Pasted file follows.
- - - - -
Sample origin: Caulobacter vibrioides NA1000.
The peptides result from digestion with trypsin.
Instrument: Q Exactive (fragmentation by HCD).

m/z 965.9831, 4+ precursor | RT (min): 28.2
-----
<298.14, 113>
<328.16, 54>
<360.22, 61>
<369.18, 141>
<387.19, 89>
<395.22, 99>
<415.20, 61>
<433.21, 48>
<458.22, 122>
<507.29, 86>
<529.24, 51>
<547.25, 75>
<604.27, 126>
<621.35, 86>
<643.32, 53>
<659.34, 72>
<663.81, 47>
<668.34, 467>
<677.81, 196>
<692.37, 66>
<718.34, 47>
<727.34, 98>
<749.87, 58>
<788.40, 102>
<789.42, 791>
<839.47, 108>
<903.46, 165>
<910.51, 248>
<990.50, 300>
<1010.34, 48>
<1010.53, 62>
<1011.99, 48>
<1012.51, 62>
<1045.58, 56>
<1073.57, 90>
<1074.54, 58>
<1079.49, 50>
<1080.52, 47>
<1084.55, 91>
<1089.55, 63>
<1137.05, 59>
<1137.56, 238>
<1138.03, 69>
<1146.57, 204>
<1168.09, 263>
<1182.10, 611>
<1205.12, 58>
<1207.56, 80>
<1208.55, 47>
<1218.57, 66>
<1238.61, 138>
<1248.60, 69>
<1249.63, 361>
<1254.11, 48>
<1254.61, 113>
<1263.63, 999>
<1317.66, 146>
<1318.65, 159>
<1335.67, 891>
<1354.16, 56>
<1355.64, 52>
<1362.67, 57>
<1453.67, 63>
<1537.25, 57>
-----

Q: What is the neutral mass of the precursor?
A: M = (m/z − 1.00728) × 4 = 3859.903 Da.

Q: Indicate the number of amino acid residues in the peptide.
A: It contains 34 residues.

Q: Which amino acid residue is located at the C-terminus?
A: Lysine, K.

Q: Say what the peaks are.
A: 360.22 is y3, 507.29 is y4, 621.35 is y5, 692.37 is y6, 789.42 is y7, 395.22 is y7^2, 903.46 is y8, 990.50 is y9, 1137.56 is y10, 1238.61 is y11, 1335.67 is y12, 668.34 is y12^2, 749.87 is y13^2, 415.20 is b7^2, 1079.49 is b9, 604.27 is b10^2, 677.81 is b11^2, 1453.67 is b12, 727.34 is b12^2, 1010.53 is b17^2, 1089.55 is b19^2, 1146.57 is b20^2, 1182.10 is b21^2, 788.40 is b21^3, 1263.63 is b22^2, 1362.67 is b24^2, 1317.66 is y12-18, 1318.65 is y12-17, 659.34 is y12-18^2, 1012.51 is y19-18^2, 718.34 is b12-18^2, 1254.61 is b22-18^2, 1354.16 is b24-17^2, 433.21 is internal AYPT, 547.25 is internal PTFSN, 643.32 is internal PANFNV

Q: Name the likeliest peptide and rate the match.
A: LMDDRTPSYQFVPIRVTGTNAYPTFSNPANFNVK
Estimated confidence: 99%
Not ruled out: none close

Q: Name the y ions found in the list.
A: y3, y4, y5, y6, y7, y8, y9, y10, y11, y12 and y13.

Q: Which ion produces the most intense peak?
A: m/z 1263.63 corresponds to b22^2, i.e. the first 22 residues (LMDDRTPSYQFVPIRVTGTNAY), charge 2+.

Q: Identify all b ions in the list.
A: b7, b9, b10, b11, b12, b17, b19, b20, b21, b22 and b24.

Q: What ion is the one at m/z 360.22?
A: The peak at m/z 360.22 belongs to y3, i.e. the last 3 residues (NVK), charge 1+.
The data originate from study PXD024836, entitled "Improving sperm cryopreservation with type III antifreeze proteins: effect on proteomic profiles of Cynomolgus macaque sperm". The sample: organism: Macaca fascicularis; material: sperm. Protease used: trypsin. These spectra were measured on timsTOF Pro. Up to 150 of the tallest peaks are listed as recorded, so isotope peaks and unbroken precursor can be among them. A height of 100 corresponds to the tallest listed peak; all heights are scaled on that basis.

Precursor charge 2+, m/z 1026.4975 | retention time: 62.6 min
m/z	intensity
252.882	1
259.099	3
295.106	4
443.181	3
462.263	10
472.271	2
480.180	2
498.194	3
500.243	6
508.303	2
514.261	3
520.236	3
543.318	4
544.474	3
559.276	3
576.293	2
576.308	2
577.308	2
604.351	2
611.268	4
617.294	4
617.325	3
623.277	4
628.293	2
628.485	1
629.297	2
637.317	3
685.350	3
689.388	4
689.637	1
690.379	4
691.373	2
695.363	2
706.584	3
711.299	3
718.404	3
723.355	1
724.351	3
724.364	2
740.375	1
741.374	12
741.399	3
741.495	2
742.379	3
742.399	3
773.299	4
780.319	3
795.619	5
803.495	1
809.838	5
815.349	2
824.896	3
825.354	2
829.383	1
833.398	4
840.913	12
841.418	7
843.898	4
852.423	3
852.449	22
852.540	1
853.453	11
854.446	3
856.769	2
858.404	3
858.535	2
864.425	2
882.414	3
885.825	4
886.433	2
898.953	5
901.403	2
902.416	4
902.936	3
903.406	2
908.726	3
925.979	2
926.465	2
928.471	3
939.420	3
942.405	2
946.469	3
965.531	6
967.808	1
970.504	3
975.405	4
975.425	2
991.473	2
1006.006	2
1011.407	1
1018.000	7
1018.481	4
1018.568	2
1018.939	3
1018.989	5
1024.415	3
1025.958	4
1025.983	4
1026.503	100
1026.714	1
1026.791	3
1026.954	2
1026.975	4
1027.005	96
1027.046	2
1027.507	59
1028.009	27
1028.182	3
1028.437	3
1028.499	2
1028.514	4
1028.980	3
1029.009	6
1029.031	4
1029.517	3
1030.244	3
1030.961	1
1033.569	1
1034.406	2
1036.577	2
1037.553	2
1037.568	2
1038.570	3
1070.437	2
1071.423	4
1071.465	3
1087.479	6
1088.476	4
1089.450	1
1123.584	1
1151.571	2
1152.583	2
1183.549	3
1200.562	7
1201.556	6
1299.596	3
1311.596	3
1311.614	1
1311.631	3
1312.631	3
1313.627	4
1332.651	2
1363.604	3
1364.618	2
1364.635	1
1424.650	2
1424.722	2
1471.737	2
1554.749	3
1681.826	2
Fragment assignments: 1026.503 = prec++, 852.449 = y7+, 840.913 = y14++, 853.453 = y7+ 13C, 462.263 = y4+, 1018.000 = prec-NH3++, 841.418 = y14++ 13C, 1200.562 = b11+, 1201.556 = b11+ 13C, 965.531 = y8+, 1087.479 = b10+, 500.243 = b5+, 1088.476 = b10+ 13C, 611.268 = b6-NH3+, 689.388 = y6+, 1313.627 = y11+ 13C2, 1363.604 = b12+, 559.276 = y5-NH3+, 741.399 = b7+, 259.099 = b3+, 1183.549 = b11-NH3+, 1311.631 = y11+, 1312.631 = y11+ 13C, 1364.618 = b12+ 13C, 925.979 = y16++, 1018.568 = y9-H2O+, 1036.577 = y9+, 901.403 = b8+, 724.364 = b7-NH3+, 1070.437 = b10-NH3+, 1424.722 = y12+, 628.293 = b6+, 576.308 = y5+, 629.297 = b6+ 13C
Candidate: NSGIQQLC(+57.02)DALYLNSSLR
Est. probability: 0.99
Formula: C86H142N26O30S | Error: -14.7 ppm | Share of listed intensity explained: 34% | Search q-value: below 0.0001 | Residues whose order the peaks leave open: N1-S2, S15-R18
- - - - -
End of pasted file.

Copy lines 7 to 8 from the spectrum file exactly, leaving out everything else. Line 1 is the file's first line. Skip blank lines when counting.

<328.16, 54>
<360.22, 61>